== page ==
Wilson's hands-off approach with Casement foreshadows his refusal to introduce Ireland as a subject at the 1919 Paris Peace Conference. Though he played his own Irish card to win votes, he avoided doing anything substantive.
Despite Wilson's decision to let Britain figure out the future of Ireland, the American people themselves took actions to assist the Irish. For instance, the Friends of Irish Freedom (FOIF) established what was called the Irish Relief Fund shortly after the last executions, collecting an estimated $350,000 in humanitarian aid, according to one account.
This was followed by the FOIF's 'Irish Victory Fund', which raised more than $1m and involved Diarmuid Lynch, who had returned to the US and become national secretary of the FOIF.
Among other benefactions, this fund launched the American Commission on Irish Independence, which dispatched three representatives to the Paris conference in an attempt, albeit unsuccessful, to convince Wilson to place the Irish Question on the agenda there.
However, another president, serving four decades later, put the contributions of Americans in a proper perspective with authority and eloquence. In June of 1963, John F Kennedy became the first White House incumbent to visit Ireland.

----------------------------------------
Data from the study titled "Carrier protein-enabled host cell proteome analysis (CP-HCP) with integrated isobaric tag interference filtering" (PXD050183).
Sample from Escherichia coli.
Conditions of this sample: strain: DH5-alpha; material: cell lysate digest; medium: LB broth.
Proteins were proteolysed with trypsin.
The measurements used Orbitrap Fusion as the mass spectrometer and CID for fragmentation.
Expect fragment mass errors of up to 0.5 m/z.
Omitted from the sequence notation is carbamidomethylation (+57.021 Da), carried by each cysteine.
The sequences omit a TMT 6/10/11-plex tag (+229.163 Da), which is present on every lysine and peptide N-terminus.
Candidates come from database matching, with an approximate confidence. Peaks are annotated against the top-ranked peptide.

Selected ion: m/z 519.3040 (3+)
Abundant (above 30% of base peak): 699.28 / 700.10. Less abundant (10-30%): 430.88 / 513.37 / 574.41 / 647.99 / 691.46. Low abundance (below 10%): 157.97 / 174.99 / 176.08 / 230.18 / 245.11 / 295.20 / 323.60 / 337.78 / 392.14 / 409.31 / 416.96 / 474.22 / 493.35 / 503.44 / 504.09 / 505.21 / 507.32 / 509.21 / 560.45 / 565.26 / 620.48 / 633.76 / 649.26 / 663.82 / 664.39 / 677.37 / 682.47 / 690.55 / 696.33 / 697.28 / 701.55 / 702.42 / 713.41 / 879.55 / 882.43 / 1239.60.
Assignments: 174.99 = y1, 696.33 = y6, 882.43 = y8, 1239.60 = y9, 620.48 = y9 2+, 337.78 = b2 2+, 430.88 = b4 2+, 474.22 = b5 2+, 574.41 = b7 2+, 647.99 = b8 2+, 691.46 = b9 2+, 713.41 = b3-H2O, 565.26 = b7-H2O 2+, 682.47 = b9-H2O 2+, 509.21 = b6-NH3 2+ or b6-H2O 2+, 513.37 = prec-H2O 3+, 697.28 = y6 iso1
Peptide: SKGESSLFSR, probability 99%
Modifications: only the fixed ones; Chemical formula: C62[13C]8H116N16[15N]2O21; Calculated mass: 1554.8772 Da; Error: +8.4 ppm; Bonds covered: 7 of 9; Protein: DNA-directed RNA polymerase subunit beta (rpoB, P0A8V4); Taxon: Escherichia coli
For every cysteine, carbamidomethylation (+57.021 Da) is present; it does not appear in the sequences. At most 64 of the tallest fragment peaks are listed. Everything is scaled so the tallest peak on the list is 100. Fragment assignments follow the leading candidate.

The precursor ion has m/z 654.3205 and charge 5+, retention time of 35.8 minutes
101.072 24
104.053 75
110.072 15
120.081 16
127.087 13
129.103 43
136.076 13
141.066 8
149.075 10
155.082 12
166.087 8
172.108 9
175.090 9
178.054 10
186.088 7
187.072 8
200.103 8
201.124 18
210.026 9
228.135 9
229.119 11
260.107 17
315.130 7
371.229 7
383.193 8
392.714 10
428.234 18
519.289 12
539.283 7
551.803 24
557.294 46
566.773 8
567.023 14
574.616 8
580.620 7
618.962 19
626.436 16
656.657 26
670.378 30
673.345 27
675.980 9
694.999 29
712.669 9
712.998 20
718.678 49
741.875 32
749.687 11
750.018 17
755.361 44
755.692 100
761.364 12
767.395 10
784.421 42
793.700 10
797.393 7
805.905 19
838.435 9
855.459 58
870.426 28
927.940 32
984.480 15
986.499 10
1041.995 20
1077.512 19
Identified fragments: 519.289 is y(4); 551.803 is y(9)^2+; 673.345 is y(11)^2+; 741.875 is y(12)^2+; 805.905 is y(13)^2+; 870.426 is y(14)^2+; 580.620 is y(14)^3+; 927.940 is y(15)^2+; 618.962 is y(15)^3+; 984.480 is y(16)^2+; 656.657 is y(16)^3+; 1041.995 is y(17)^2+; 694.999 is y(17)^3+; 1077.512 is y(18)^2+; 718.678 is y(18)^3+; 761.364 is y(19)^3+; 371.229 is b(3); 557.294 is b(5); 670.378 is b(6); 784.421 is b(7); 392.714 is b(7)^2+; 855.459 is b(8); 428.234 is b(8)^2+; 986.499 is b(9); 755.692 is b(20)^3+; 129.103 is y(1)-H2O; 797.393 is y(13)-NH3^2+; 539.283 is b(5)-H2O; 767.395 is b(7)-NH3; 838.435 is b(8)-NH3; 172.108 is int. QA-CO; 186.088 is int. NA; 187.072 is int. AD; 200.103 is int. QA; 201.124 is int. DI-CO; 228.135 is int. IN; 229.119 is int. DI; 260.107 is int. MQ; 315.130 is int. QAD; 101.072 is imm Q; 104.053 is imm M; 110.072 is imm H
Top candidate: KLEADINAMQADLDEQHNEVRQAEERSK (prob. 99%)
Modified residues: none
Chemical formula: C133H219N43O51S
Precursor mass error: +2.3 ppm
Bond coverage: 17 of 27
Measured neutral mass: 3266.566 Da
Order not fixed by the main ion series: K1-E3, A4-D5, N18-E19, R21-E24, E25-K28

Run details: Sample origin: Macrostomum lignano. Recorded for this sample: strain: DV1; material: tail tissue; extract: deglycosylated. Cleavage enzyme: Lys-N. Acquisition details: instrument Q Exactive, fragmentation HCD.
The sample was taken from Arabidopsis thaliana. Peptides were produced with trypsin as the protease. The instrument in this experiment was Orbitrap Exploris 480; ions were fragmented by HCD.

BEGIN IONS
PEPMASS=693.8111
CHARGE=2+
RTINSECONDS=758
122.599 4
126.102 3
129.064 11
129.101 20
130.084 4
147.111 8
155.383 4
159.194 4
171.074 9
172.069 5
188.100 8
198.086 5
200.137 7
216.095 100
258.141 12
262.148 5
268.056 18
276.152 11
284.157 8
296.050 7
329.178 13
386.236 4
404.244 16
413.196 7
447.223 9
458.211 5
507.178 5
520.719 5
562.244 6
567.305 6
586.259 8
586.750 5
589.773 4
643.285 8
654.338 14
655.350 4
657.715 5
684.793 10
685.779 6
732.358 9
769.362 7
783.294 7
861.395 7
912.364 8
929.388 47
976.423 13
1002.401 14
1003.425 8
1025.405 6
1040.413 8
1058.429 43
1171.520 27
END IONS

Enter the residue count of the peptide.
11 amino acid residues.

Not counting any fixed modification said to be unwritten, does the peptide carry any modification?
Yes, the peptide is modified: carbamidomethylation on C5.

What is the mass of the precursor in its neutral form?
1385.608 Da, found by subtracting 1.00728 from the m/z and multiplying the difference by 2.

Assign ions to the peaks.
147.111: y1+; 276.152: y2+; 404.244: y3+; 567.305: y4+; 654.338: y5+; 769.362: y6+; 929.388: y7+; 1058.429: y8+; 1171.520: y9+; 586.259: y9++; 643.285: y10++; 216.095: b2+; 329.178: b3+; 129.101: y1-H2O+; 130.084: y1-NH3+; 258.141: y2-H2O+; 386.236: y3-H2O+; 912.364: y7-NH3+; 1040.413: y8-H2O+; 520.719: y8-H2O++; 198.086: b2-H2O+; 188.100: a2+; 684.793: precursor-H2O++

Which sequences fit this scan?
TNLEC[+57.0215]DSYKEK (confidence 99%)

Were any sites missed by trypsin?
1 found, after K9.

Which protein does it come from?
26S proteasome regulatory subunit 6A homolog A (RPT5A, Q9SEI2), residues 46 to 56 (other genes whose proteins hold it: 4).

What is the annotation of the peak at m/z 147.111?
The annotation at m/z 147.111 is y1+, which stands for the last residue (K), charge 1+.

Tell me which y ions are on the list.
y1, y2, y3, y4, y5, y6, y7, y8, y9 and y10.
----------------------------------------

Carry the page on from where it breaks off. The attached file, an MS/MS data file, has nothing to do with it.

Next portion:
After a ceremony at Arbour Hill, where executed leaders of the Rising are buried, Kennedy travelled to Leinster House and told the Oireachtas: "No people ever believed more deeply in the cause of Irish freedom than the people of the United States. And no country contributed more to building my own than your sons and daughters."
Proudly American and Irish, Kennedy emphasised what the people in his republic, rather than its government, had accomplished decades earlier. Through his heritage and study of history, he understood the connections that bound the US and Ireland together during the Easter Rising and for the decades that followed.